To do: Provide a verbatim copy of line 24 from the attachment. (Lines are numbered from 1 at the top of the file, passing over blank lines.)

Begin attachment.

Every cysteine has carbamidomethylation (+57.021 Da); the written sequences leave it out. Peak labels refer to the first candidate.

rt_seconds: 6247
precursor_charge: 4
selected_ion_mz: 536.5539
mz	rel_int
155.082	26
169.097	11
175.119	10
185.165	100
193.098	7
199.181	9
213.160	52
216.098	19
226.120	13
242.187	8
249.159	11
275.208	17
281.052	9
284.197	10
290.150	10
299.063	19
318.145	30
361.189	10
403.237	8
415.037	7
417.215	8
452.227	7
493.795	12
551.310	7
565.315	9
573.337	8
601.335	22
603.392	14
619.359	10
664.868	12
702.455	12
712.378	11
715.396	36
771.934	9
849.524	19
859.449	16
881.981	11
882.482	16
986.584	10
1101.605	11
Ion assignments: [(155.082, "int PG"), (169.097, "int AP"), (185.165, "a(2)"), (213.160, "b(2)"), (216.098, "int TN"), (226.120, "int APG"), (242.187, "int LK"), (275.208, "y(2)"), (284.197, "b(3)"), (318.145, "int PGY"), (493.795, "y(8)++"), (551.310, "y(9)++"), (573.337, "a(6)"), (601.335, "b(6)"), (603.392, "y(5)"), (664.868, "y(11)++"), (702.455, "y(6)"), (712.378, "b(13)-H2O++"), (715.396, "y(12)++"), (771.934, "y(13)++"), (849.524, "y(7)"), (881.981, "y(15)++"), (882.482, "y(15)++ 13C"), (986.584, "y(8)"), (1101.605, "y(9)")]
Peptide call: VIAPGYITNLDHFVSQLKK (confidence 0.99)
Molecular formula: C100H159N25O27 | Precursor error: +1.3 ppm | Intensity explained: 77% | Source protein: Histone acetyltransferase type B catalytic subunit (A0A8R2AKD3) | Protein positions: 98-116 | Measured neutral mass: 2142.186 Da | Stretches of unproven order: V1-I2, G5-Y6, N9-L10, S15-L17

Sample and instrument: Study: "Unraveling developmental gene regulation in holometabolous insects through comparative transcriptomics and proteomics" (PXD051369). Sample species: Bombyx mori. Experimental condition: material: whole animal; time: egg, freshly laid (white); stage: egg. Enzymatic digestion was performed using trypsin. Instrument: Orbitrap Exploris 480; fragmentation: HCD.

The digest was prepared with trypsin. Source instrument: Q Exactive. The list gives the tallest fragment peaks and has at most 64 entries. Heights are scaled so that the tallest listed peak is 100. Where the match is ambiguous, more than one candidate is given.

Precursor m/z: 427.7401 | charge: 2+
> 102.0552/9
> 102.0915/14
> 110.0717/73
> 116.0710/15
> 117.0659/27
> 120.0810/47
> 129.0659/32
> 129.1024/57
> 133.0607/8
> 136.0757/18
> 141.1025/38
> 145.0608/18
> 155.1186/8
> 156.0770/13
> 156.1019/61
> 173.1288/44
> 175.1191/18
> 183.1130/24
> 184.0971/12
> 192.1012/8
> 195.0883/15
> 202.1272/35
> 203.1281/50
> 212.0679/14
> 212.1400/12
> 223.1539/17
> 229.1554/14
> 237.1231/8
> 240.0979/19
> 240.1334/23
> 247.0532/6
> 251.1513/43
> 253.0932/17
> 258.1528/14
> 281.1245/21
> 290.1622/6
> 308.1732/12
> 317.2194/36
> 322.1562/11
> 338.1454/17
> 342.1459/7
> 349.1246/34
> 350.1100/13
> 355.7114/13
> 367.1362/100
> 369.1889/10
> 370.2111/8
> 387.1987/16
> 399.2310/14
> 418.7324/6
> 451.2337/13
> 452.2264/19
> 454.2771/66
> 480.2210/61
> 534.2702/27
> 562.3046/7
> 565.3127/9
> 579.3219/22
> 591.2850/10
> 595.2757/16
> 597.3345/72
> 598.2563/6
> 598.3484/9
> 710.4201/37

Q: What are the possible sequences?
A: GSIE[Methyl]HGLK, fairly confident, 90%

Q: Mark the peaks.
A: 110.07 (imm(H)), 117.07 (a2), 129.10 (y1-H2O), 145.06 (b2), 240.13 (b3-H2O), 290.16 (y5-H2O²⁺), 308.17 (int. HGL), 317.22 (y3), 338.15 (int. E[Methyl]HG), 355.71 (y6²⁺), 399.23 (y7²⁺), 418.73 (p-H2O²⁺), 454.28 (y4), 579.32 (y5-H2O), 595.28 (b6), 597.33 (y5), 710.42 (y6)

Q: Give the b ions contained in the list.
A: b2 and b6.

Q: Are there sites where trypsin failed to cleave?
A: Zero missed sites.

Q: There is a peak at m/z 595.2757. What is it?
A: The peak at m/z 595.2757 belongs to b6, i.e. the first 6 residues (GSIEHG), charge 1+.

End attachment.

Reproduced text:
403.237	8